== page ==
Speeches 1989 - Anglican Cathedral of Lusaka
Thursday, 4 May 1989
Distinguished Members of the Government of Zambia,
Dear Brother Bishops,
Dear Zambian Friends,
1. The time has come for me to leave your beautiful country. I have been very happy among you, and I take away with me the joy that we have shared during these days. I will always remember you with affection in my prayers.
You welcomed me with kindness, and since my arrival I have been accompanied every step of the way by your extraordinary hospitality.I have experienced at first hand the warmth of your human relations and the depth of your aspirations to live in a society based on respect for the dignity of every human person.
I will be very pleased if my visit leaves you convinced of my friendship and esteem. I thank you, President Kaunda, and the members of your Government for all that you have done to make this journey to Zambia truly memorable.
2. I came in fulfilment of my mission as Successor of the Apostle Peter: to proclaim the Good News of salvation in our Lord Jesus Christ, to confirm the faith of my brother bishops and of the Catholic community, and to begin the celebrations of the centenary of the Church’s presence in this region. It has been my special joy to witness the steadfastness and vigour of the Catholic Church in Zambia.
Brothers and sisters in Christ: I have seen the fruits of the missionary endeavour in your lives and I have seen how eager you are to grow in the knowledge and love of God’s saving word. With intense devotion we have celebrated the Eucharist together. I have been happy to meet the priests, religious and seminarians, and I have been edified by you all, young and old, by your families, and by those of you who are sick and offer your sufferings for the Church and for my ministry.
I have seen more closely the problems and challenges facing the Church, and I encourage all of you to place your trust in God and to persevere in his grace. I know your determination to serve God and country with all the strength of your love and compassion. May your light so shine that all may see your good works and give glory to our Father who is in heaven! (Cfr. Mt 5,16)
3. To you, the young people of Zambia, I wish to say a special word of gratitude for taking such an active part in the various events of this visit and for sharing your joy so spontaneously. The future of Zambia and of Africa can indeed depend on your sense of responsibility and your willingness to strive for the noblest ideals. Take the future into your hands by preparing yourselves now, as fully and as actively as you can. Love your country! And be ever faithful to the grace of God at work in you!
4. My thanks go to all who have helped in the preparation and realization of this visit. I thank the representatives of the media who have brought my words not only to those who could not be present at the various meetings, but also to people throughout the world. I am deeply grateful to all those everywhere who have prayed for the success of my visit.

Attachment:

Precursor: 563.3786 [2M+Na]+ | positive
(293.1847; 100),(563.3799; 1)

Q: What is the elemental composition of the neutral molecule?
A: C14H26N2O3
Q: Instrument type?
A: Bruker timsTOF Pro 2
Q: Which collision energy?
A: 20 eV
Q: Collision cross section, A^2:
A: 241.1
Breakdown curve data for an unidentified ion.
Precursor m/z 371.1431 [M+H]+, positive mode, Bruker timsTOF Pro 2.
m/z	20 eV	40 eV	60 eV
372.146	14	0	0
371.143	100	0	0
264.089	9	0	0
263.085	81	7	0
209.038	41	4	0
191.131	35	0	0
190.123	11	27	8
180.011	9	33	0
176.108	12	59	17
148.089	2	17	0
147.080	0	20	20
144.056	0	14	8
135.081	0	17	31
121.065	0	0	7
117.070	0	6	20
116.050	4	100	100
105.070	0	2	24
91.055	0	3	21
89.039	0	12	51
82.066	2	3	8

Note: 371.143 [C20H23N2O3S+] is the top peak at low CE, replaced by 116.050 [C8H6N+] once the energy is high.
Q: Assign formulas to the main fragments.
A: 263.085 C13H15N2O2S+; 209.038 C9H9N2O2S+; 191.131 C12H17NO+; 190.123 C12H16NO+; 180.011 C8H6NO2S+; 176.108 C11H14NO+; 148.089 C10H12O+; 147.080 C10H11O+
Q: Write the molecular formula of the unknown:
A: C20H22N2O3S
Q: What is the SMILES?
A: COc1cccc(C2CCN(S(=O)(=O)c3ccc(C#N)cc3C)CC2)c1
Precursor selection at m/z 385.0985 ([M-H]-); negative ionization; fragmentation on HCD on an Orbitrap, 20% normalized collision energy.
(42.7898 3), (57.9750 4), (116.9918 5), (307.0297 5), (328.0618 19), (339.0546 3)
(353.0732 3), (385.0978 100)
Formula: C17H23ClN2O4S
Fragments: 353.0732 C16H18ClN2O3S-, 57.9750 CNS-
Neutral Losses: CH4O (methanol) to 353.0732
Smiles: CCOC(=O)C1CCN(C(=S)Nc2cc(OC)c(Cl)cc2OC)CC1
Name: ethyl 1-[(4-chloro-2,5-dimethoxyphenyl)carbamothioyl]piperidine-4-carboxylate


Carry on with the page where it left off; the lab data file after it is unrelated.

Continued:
5. As I prepare to depart, I express once more my confidence and hope for this country: I pray that Zambia will ever keep close to God, and take to heart the words of the Prophet Micah:
“What does the Lord require of you
but to do justice, and to love kindness,
and to walk humbly with your God?” (Mi 6,8)
God bless you, Mr President! God bless Zambia!
Thursday, 4 May 1989
Your Excellency President Banda,
Distinguished Members of the Government of Malawi,
My Brother Bishops,
Brothers and Sisters in Christ,
1. My first thought on stepping on to Malawi soil is to give thanks to God for the privilege of visiting your country. I rejoice in the Divine Providence which for the first time has brought a Pope, the Successor of the Apostle Peter, to this part of Africa.
I am grateful to you, Mr President, for this warm welcome. Your kind invitation and that of the Catholic bishops have made possible my visit, to which I have been looking forward with joy and expectation. This year Malawi celebrates the Twenty-fifth Anniversary of its Independence. In terms of world history you are a young nation. In terms of your own experience you have already worked hard to consolidate the structures of peace and harmony which are fundamental for your development and growth. My stay among you allows me to share in your just pride in the achievements obtained so far.
2. The challenge of building Malawi into a united, just and peaceful society calls for the best efforts of all sectors of the population. Together you must work out your common destiny. With vision you have fixed your sights not only on economic advancement but on authentic human development, that is, development which responds also to the cultural, moral and spiritual dimensions of the people. Only by pursuing this more far-reaching goal can people find the freedom to be completely themselves, in the fullness of their rights and duties within the human family (Cfr. Ioannis Pauli PP. II Sollicitudo Rei Socialis SRS 46). As a true friend of Malawi, I wish to encourage you all – the President, Government and people of this beautiful country – to persevere with courage and dedication in building a society worthy of the highest ideals.
3. Difficulties are not lacking, and some of them are the result of events outside your borders. I am thinking in particular of the hundreds of thousands of people who have sought refuge in your land because of civil strife in neighbouring Mozambique. The international community acknowledges your generosity in feeding and sheltering these refugees, despite the great burden this places on your own resources. The situation has been further strained by drought last year and then by floods in recent months. Truly, you have acted in accordance with your best traditions and in a true spirit of compassion. I renew my appeal to the consciences of other nations and peoples to assist you in meeting the needs of those who are suffering on such a large scale.